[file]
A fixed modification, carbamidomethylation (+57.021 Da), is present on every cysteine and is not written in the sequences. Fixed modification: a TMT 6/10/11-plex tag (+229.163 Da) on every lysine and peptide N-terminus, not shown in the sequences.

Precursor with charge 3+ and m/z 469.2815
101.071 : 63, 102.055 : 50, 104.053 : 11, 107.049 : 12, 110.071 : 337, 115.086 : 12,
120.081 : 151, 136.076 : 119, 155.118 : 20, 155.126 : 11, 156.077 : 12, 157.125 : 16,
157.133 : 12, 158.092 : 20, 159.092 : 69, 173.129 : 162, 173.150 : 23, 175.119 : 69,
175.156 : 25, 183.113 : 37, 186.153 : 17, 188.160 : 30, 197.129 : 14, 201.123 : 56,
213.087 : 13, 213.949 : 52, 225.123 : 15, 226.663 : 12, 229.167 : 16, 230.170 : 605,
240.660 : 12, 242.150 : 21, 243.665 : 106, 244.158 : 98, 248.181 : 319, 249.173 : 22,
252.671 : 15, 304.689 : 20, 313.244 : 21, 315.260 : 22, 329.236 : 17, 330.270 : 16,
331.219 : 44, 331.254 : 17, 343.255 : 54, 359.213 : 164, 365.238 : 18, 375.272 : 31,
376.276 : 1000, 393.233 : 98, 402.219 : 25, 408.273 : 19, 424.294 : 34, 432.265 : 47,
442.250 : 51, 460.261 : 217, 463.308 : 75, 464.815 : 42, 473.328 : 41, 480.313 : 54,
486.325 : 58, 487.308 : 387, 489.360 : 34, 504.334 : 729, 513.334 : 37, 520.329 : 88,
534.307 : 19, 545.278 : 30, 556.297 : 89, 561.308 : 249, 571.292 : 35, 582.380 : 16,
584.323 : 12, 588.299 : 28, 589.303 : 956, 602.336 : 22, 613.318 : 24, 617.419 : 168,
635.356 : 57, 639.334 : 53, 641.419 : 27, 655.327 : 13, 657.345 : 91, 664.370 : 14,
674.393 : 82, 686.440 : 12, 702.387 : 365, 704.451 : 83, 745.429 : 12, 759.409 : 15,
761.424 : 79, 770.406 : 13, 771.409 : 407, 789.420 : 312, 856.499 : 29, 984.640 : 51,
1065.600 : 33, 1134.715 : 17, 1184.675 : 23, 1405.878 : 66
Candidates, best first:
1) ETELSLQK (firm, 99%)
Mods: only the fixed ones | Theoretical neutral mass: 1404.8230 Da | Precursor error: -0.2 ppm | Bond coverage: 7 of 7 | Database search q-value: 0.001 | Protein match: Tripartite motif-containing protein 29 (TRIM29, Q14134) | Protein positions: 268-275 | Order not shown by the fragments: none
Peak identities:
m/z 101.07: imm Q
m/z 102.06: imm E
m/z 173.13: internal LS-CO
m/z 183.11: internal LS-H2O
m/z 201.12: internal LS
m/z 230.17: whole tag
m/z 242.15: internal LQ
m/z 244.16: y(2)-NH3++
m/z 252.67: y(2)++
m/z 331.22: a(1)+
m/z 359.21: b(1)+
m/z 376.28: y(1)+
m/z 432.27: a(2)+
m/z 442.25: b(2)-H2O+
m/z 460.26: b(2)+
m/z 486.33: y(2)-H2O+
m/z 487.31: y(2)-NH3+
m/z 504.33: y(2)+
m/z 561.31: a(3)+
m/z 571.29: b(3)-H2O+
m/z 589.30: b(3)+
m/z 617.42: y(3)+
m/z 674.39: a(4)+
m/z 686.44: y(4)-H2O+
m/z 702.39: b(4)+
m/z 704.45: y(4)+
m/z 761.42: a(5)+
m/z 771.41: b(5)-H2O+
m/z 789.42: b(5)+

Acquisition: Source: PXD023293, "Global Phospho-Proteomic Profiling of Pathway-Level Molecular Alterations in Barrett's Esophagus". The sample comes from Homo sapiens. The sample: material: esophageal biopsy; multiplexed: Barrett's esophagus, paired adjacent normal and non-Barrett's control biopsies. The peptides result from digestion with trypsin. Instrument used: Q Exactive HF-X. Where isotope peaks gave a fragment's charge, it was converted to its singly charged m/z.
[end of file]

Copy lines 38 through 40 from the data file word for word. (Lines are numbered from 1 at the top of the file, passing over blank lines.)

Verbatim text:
m/z 460.26: b(2)+
m/z 486.33: y(2)-H2O+
m/z 487.31: y(2)-NH3+